In China, qanats (kan’erjing/karez) exist only in Xinjiang Uygur autonomous region, being one form of traditional irrigation technology that made great contributions to oasis civilizations. There are different opinions on the origin and date of the qanats in Xinjiang due to a lack of adequate evidences. And uncontrolled over-exploitation of groundwater by pumping wells, as well as the expansion of surface water interventions nowadays, has caused serious impacts on not only the qanats, but also local ecological environments. There exist long-time arguments on whether the qanats should be restored or preserved. This study aimed to examine the historical development, geological conditions and characteristics, and modern implications of the qanats for oasis environmental protection, and to discuss the initiatives taken by local governments. The whole Xinjiang Uygur autonomous region was included as the study area, with a specific focus on Turpan prefecture. The materials and data were obtained from literature review and governmental documentation. Based on a systematic examination of three prevailing theories on the origination of Xinjiang’s qanats, it is suggested modern archaeological techniques could be good solutions to explore the origination in addition to historical records used normally. Although qanats fail to fully meet today’s enormous water demands, their rich historical, cultural, ecological and environmental implications in arid areas should not be underestimated. As a cultural heritage and ecologically-friendly engineering creation, qanat systems shall be kept in good condition and function by a valuable number. Recent initiatives to protect and restore target qanat systems in Xinjiang could provide positive examples for the practices in other regions of the world where the protection and restoration of qanats or similar technologies are desired.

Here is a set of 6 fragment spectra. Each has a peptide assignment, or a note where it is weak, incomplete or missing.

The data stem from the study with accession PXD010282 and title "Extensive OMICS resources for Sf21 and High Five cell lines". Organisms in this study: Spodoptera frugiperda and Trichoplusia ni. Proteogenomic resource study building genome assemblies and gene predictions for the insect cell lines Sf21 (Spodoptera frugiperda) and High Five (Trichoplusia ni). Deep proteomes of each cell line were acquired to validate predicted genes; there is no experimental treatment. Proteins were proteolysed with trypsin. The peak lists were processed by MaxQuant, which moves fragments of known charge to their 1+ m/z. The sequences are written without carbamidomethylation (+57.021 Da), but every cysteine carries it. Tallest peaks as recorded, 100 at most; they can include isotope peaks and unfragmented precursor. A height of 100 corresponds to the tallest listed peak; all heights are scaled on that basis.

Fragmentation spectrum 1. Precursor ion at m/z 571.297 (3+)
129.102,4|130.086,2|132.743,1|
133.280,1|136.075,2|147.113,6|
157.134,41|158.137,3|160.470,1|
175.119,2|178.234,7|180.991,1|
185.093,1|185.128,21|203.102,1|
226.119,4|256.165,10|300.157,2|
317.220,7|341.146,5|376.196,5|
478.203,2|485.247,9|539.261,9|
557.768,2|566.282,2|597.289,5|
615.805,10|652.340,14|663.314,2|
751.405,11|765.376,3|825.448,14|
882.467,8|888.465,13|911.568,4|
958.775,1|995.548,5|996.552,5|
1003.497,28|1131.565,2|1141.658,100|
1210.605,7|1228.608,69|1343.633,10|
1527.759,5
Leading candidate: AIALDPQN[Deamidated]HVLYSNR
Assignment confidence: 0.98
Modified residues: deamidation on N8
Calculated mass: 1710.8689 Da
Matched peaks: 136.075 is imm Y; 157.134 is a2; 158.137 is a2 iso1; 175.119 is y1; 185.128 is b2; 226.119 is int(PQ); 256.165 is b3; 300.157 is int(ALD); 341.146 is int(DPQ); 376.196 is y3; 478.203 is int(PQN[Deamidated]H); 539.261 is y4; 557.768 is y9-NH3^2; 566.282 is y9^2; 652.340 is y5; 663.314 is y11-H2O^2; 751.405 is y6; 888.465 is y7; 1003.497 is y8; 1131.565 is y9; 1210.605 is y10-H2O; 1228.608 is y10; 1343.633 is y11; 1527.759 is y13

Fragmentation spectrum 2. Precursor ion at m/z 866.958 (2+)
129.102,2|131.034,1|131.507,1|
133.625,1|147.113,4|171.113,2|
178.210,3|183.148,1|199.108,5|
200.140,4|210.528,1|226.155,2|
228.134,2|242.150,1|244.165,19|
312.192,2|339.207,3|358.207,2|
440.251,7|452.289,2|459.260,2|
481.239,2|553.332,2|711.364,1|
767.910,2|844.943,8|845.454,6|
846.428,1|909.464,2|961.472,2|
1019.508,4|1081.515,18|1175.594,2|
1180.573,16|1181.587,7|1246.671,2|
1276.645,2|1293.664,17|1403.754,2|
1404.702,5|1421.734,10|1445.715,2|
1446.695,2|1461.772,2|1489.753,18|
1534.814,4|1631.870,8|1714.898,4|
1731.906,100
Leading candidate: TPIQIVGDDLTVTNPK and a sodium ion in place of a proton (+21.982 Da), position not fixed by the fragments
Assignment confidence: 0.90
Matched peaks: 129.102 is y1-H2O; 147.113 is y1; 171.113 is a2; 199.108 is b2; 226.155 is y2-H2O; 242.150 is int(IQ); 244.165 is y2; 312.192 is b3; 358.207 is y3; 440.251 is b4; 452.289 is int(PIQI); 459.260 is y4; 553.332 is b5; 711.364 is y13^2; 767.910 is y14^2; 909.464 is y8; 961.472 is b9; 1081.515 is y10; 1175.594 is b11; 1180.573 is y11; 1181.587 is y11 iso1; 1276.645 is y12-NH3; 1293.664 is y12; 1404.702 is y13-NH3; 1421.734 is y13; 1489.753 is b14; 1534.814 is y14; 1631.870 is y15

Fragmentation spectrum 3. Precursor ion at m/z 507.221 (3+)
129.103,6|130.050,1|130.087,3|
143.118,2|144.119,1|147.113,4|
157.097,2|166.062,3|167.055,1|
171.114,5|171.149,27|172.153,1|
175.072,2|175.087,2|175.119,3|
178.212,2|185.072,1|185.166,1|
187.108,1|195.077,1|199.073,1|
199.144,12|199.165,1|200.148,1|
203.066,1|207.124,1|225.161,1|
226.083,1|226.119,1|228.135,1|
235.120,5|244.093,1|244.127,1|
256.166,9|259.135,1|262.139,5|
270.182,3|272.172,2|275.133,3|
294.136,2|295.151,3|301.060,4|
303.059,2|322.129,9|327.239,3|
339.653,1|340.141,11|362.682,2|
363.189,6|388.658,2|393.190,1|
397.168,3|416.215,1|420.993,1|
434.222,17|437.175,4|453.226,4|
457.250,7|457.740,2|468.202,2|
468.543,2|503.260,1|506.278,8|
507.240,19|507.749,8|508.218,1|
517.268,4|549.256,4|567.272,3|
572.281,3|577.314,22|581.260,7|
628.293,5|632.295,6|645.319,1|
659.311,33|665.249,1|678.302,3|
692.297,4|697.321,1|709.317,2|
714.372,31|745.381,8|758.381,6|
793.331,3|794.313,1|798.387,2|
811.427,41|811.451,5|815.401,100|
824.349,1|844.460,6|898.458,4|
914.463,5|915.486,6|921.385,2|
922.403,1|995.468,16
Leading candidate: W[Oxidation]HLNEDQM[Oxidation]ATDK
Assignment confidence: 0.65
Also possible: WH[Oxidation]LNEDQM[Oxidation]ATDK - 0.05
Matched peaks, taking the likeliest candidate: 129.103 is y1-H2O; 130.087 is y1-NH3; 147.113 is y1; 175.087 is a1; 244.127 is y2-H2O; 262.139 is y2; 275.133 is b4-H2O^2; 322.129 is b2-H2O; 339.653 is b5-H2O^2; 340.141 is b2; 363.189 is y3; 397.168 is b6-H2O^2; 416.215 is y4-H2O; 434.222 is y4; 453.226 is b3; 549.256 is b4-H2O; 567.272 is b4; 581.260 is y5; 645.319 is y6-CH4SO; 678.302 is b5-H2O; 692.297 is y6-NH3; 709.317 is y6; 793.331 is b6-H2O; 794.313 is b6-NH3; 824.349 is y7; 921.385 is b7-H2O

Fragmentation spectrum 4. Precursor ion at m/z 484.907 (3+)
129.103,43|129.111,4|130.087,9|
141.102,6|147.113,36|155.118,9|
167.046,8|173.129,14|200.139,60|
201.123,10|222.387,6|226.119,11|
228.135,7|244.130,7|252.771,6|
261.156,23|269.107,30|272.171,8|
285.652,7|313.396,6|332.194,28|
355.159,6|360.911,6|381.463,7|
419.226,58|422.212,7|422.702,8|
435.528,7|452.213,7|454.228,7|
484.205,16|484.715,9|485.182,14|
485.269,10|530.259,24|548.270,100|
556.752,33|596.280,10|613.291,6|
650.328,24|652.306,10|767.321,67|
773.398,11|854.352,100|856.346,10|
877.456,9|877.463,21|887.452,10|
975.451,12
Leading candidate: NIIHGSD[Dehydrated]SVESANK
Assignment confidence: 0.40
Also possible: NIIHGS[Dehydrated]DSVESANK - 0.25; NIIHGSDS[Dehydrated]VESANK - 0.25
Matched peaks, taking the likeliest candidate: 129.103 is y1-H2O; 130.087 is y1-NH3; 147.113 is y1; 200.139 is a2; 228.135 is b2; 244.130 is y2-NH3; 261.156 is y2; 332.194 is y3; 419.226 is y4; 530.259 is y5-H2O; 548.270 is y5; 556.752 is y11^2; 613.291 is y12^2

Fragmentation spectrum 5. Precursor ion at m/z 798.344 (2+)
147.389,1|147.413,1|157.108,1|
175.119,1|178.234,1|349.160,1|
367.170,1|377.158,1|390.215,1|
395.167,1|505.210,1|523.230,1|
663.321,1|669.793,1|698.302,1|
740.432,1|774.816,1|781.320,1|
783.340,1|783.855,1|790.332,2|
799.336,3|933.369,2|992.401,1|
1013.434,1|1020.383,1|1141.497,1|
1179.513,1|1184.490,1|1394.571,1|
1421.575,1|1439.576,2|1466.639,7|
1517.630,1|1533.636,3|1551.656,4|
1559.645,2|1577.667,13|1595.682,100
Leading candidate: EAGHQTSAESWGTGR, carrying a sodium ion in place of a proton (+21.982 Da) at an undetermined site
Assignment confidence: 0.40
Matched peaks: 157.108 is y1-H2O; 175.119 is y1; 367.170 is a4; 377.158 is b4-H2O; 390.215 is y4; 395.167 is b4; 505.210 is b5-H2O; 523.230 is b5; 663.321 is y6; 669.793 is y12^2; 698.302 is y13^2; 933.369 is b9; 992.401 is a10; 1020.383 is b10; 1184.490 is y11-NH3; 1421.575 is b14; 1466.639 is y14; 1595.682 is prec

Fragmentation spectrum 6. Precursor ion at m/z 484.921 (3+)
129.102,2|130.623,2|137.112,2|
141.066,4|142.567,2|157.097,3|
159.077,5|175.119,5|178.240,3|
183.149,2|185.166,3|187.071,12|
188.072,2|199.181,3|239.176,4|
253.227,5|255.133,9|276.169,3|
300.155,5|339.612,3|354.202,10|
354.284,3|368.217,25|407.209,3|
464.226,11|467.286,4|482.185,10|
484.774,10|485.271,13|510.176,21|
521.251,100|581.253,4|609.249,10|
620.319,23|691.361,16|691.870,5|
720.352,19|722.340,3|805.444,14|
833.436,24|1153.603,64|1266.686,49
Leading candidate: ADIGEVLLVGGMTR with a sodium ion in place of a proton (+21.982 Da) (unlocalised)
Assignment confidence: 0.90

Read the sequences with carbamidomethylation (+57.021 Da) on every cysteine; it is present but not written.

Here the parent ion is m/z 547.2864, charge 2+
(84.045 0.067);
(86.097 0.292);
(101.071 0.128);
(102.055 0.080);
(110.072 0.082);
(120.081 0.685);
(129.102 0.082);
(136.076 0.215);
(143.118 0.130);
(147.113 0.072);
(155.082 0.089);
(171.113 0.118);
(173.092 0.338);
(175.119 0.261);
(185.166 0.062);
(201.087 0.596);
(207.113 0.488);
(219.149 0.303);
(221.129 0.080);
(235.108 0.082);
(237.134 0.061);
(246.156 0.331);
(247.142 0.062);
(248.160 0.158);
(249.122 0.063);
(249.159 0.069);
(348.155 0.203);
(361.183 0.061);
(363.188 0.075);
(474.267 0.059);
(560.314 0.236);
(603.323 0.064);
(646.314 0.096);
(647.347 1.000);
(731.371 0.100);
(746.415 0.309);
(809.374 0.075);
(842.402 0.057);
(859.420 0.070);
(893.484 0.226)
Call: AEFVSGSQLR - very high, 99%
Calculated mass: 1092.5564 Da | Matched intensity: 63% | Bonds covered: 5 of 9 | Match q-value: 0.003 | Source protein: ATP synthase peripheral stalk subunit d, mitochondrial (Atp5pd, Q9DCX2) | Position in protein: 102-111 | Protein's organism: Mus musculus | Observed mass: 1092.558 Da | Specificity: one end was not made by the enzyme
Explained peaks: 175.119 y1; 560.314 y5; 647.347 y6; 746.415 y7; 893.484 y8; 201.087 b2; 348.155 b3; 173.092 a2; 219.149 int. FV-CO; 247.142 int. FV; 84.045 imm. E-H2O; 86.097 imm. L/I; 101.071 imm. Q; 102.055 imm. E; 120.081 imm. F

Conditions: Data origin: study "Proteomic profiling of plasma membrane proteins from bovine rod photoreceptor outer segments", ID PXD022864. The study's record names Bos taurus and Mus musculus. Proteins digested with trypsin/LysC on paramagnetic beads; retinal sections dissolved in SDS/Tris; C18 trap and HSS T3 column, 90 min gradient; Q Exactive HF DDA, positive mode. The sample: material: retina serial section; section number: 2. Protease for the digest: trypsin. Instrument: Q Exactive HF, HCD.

arid areas; qanat (kan’erjing/karez); groundwater; environmental protection; oasis; Xinjiang
HU, WenJun; ZHANG, JieBin; and LIU, YongQiang
"The qanats of Xinjiang: historical development, characteristics and modern implications for environmental protection,"
Journal of Arid Land: Vol. 4:
2, Article 11.
Available at: https://egijournals.researchcommons.org/journal-of-arid-land/vol4/iss2/11